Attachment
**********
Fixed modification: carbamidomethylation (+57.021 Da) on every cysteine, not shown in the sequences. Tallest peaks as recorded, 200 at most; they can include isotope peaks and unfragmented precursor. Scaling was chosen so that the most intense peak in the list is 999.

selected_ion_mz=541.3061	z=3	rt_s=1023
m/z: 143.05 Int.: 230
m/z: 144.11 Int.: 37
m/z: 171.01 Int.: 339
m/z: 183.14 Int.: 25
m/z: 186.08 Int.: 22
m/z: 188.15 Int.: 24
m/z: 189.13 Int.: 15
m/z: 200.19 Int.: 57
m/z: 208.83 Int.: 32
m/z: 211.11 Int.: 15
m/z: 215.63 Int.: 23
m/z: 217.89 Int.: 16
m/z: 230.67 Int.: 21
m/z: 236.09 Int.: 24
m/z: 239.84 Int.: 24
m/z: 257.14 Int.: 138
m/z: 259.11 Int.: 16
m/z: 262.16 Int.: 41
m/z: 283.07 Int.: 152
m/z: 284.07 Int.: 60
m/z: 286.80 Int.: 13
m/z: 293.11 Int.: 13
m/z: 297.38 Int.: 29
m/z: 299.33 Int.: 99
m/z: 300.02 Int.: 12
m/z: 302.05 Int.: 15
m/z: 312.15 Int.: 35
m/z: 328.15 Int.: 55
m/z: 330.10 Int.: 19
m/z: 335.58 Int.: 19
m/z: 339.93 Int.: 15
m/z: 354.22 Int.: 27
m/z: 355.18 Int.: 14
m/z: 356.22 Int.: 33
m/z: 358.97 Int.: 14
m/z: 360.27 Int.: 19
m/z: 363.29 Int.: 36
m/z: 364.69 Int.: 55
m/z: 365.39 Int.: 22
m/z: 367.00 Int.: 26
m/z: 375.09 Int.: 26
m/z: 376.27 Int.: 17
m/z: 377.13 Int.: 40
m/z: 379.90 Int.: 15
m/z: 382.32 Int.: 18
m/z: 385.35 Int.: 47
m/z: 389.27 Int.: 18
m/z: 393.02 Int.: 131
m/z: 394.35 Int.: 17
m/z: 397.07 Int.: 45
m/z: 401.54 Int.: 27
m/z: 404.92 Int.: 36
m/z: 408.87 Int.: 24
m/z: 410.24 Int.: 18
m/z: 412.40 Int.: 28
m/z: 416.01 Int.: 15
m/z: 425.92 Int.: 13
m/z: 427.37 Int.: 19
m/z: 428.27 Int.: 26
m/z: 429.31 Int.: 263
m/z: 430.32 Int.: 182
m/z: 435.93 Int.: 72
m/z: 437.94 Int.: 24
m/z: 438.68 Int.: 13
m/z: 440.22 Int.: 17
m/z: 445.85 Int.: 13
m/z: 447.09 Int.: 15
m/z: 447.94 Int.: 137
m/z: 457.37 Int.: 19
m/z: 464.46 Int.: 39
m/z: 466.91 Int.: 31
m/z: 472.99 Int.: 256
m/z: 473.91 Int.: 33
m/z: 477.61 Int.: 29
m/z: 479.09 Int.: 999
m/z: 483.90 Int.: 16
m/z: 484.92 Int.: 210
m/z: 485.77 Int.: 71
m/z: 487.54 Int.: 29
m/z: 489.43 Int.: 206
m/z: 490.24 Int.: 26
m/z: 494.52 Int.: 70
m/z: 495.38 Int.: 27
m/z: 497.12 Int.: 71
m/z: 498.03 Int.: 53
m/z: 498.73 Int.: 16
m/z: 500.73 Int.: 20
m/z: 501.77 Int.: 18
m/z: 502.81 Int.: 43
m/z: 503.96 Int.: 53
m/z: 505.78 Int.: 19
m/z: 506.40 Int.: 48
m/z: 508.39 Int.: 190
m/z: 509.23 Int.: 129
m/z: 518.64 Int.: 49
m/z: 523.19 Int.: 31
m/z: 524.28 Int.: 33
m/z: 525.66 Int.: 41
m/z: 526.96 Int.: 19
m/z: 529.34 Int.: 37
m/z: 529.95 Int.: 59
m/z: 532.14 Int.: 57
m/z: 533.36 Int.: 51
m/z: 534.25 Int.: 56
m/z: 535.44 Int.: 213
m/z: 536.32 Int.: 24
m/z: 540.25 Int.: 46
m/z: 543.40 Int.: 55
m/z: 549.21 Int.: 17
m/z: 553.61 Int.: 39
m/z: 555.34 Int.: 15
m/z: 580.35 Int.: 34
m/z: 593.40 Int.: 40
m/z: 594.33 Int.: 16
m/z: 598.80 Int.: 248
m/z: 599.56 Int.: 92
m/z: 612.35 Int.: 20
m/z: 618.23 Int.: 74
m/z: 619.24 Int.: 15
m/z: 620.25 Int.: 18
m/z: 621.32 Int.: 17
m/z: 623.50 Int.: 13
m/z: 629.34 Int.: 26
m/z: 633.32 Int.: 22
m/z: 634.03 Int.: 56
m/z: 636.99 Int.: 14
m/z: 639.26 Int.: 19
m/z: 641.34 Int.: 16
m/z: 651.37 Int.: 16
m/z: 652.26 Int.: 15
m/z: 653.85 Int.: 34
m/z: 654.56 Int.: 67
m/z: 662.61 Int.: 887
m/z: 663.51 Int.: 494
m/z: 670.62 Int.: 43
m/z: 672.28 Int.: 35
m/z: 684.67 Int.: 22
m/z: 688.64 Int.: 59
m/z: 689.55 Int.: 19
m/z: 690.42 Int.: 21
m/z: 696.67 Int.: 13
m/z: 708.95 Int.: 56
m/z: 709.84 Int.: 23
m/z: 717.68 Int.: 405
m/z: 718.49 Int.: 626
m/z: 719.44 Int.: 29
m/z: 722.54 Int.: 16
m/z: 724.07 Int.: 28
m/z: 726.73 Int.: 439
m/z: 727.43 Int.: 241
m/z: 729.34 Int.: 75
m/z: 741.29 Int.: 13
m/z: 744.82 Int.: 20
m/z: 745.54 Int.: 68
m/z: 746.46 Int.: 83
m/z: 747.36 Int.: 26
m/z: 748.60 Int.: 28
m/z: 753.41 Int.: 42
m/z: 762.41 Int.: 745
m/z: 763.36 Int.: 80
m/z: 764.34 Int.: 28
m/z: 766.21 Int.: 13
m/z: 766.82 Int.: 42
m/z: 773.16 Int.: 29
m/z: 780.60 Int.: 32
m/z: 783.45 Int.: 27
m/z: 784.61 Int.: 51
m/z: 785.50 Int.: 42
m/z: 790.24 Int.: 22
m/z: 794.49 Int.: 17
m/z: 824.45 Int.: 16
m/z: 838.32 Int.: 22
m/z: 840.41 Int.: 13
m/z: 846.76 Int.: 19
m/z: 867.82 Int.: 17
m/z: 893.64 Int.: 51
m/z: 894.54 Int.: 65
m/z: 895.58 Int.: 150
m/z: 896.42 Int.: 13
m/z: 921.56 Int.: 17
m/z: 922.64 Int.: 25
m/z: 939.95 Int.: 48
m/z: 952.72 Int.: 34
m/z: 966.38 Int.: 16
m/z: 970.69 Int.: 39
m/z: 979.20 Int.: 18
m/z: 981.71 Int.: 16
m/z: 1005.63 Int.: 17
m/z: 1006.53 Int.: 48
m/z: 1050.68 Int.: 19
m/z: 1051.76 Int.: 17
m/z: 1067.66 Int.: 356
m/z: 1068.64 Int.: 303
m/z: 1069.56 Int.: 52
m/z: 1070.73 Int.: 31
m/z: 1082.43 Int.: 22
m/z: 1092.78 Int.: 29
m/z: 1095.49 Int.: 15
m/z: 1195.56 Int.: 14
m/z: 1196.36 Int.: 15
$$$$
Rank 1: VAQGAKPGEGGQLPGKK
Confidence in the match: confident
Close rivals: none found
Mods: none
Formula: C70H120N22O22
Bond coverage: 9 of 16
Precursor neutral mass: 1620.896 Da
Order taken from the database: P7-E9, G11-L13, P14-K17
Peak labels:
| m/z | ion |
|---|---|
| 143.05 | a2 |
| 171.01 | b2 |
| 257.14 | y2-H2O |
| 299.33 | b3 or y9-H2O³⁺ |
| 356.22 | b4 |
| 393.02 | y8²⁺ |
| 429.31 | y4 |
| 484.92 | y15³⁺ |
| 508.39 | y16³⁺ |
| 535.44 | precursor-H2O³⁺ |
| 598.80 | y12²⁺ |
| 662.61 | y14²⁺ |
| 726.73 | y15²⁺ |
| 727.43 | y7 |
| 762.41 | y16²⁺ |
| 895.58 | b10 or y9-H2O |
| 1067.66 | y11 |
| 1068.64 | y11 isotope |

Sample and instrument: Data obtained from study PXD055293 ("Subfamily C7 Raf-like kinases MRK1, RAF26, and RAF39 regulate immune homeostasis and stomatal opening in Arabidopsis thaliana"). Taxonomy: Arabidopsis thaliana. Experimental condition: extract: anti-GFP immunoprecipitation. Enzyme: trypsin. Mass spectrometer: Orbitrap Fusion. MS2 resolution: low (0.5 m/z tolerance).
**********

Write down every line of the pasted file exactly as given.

Fixed modification: carbamidomethylation (+57.021 Da) on every cysteine, not shown in the sequences. Tallest peaks as recorded, 200 at most; they can include isotope peaks and unfragmented precursor. Scaling was chosen so that the most intense peak in the list is 999.

selected_ion_mz=541.3061	z=3	rt_s=1023
m/z: 143.05 Int.: 230
m/z: 144.11 Int.: 37
m/z: 171.01 Int.: 339
m/z: 183.14 Int.: 25
m/z: 186.08 Int.: 22
m/z: 188.15 Int.: 24
m/z: 189.13 Int.: 15
m/z: 200.19 Int.: 57
m/z: 208.83 Int.: 32
m/z: 211.11 Int.: 15
m/z: 215.63 Int.: 23
m/z: 217.89 Int.: 16
m/z: 230.67 Int.: 21
m/z: 236.09 Int.: 24
m/z: 239.84 Int.: 24
m/z: 257.14 Int.: 138
m/z: 259.11 Int.: 16
m/z: 262.16 Int.: 41
m/z: 283.07 Int.: 152
m/z: 284.07 Int.: 60
m/z: 286.80 Int.: 13
m/z: 293.11 Int.: 13
m/z: 297.38 Int.: 29
m/z: 299.33 Int.: 99
m/z: 300.02 Int.: 12
m/z: 302.05 Int.: 15
m/z: 312.15 Int.: 35
m/z: 328.15 Int.: 55
m/z: 330.10 Int.: 19
m/z: 335.58 Int.: 19
m/z: 339.93 Int.: 15
m/z: 354.22 Int.: 27
m/z: 355.18 Int.: 14
m/z: 356.22 Int.: 33
m/z: 358.97 Int.: 14
m/z: 360.27 Int.: 19
m/z: 363.29 Int.: 36
m/z: 364.69 Int.: 55
m/z: 365.39 Int.: 22
m/z: 367.00 Int.: 26
m/z: 375.09 Int.: 26
m/z: 376.27 Int.: 17
m/z: 377.13 Int.: 40
m/z: 379.90 Int.: 15
m/z: 382.32 Int.: 18
m/z: 385.35 Int.: 47
m/z: 389.27 Int.: 18
m/z: 393.02 Int.: 131
m/z: 394.35 Int.: 17
m/z: 397.07 Int.: 45
m/z: 401.54 Int.: 27
m/z: 404.92 Int.: 36
m/z: 408.87 Int.: 24
m/z: 410.24 Int.: 18
m/z: 412.40 Int.: 28
m/z: 416.01 Int.: 15
m/z: 425.92 Int.: 13
m/z: 427.37 Int.: 19
m/z: 428.27 Int.: 26
m/z: 429.31 Int.: 263
m/z: 430.32 Int.: 182
m/z: 435.93 Int.: 72
m/z: 437.94 Int.: 24
m/z: 438.68 Int.: 13
m/z: 440.22 Int.: 17
m/z: 445.85 Int.: 13
m/z: 447.09 Int.: 15
m/z: 447.94 Int.: 137
m/z: 457.37 Int.: 19
m/z: 464.46 Int.: 39
m/z: 466.91 Int.: 31
m/z: 472.99 Int.: 256
m/z: 473.91 Int.: 33
m/z: 477.61 Int.: 29
m/z: 479.09 Int.: 999
m/z: 483.90 Int.: 16
m/z: 484.92 Int.: 210
m/z: 485.77 Int.: 71
m/z: 487.54 Int.: 29
m/z: 489.43 Int.: 206
m/z: 490.24 Int.: 26
m/z: 494.52 Int.: 70
m/z: 495.38 Int.: 27
m/z: 497.12 Int.: 71
m/z: 498.03 Int.: 53
m/z: 498.73 Int.: 16
m/z: 500.73 Int.: 20
m/z: 501.77 Int.: 18
m/z: 502.81 Int.: 43
m/z: 503.96 Int.: 53
m/z: 505.78 Int.: 19
m/z: 506.40 Int.: 48
m/z: 508.39 Int.: 190
m/z: 509.23 Int.: 129
m/z: 518.64 Int.: 49
m/z: 523.19 Int.: 31
m/z: 524.28 Int.: 33
m/z: 525.66 Int.: 41
m/z: 526.96 Int.: 19
m/z: 529.34 Int.: 37
m/z: 529.95 Int.: 59
m/z: 532.14 Int.: 57
m/z: 533.36 Int.: 51
m/z: 534.25 Int.: 56
m/z: 535.44 Int.: 213
m/z: 536.32 Int.: 24
m/z: 540.25 Int.: 46
m/z: 543.40 Int.: 55
m/z: 549.21 Int.: 17
m/z: 553.61 Int.: 39
m/z: 555.34 Int.: 15
m/z: 580.35 Int.: 34
m/z: 593.40 Int.: 40
m/z: 594.33 Int.: 16
m/z: 598.80 Int.: 248
m/z: 599.56 Int.: 92
m/z: 612.35 Int.: 20
m/z: 618.23 Int.: 74
m/z: 619.24 Int.: 15
m/z: 620.25 Int.: 18
m/z: 621.32 Int.: 17
m/z: 623.50 Int.: 13
m/z: 629.34 Int.: 26
m/z: 633.32 Int.: 22
m/z: 634.03 Int.: 56
m/z: 636.99 Int.: 14
m/z: 639.26 Int.: 19
m/z: 641.34 Int.: 16
m/z: 651.37 Int.: 16
m/z: 652.26 Int.: 15
m/z: 653.85 Int.: 34
m/z: 654.56 Int.: 67
m/z: 662.61 Int.: 887
m/z: 663.51 Int.: 494
m/z: 670.62 Int.: 43
m/z: 672.28 Int.: 35
m/z: 684.67 Int.: 22
m/z: 688.64 Int.: 59
m/z: 689.55 Int.: 19
m/z: 690.42 Int.: 21
m/z: 696.67 Int.: 13
m/z: 708.95 Int.: 56
m/z: 709.84 Int.: 23
m/z: 717.68 Int.: 405
m/z: 718.49 Int.: 626
m/z: 719.44 Int.: 29
m/z: 722.54 Int.: 16
m/z: 724.07 Int.: 28
m/z: 726.73 Int.: 439
m/z: 727.43 Int.: 241
m/z: 729.34 Int.: 75
m/z: 741.29 Int.: 13
m/z: 744.82 Int.: 20
m/z: 745.54 Int.: 68
m/z: 746.46 Int.: 83
m/z: 747.36 Int.: 26
m/z: 748.60 Int.: 28
m/z: 753.41 Int.: 42
m/z: 762.41 Int.: 745
m/z: 763.36 Int.: 80
m/z: 764.34 Int.: 28
m/z: 766.21 Int.: 13
m/z: 766.82 Int.: 42
m/z: 773.16 Int.: 29
m/z: 780.60 Int.: 32
m/z: 783.45 Int.: 27
m/z: 784.61 Int.: 51
m/z: 785.50 Int.: 42
m/z: 790.24 Int.: 22
m/z: 794.49 Int.: 17
m/z: 824.45 Int.: 16
m/z: 838.32 Int.: 22
m/z: 840.41 Int.: 13
m/z: 846.76 Int.: 19
m/z: 867.82 Int.: 17
m/z: 893.64 Int.: 51
m/z: 894.54 Int.: 65
m/z: 895.58 Int.: 150
m/z: 896.42 Int.: 13
m/z: 921.56 Int.: 17
m/z: 922.64 Int.: 25
m/z: 939.95 Int.: 48
m/z: 952.72 Int.: 34
m/z: 966.38 Int.: 16
m/z: 970.69 Int.: 39
m/z: 979.20 Int.: 18
m/z: 981.71 Int.: 16
m/z: 1005.63 Int.: 17
m/z: 1006.53 Int.: 48
m/z: 1050.68 Int.: 19
m/z: 1051.76 Int.: 17
m/z: 1067.66 Int.: 356
m/z: 1068.64 Int.: 303
m/z: 1069.56 Int.: 52
m/z: 1070.73 Int.: 31
m/z: 1082.43 Int.: 22
m/z: 1092.78 Int.: 29
m/z: 1095.49 Int.: 15
m/z: 1195.56 Int.: 14
m/z: 1196.36 Int.: 15
$$$$
Rank 1: VAQGAKPGEGGQLPGKK
Confidence in the match: confident
Close rivals: none found
Mods: none
Formula: C70H120N22O22
Bond coverage: 9 of 16
Precursor neutral mass: 1620.896 Da
Order taken from the database: P7-E9, G11-L13, P14-K17
Peak labels:
| m/z | ion |
|---|---|
| 143.05 | a2 |
| 171.01 | b2 |
| 257.14 | y2-H2O |
| 299.33 | b3 or y9-H2O³⁺ |
| 356.22 | b4 |
| 393.02 | y8²⁺ |
| 429.31 | y4 |
| 484.92 | y15³⁺ |
| 508.39 | y16³⁺ |
| 535.44 | precursor-H2O³⁺ |
| 598.80 | y12²⁺ |
| 662.61 | y14²⁺ |
| 726.73 | y15²⁺ |
| 727.43 | y7 |
| 762.41 | y16²⁺ |
| 895.58 | b10 or y9-H2O |
| 1067.66 | y11 |
| 1068.64 | y11 isotope |

Sample and instrument: Data obtained from study PXD055293 ("Subfamily C7 Raf-like kinases MRK1, RAF26, and RAF39 regulate immune homeostasis and stomatal opening in Arabidopsis thaliana"). Taxonomy: Arabidopsis thaliana. Experimental condition: extract: anti-GFP immunoprecipitation. Enzyme: trypsin. Mass spectrometer: Orbitrap Fusion. MS2 resolution: low (0.5 m/z tolerance).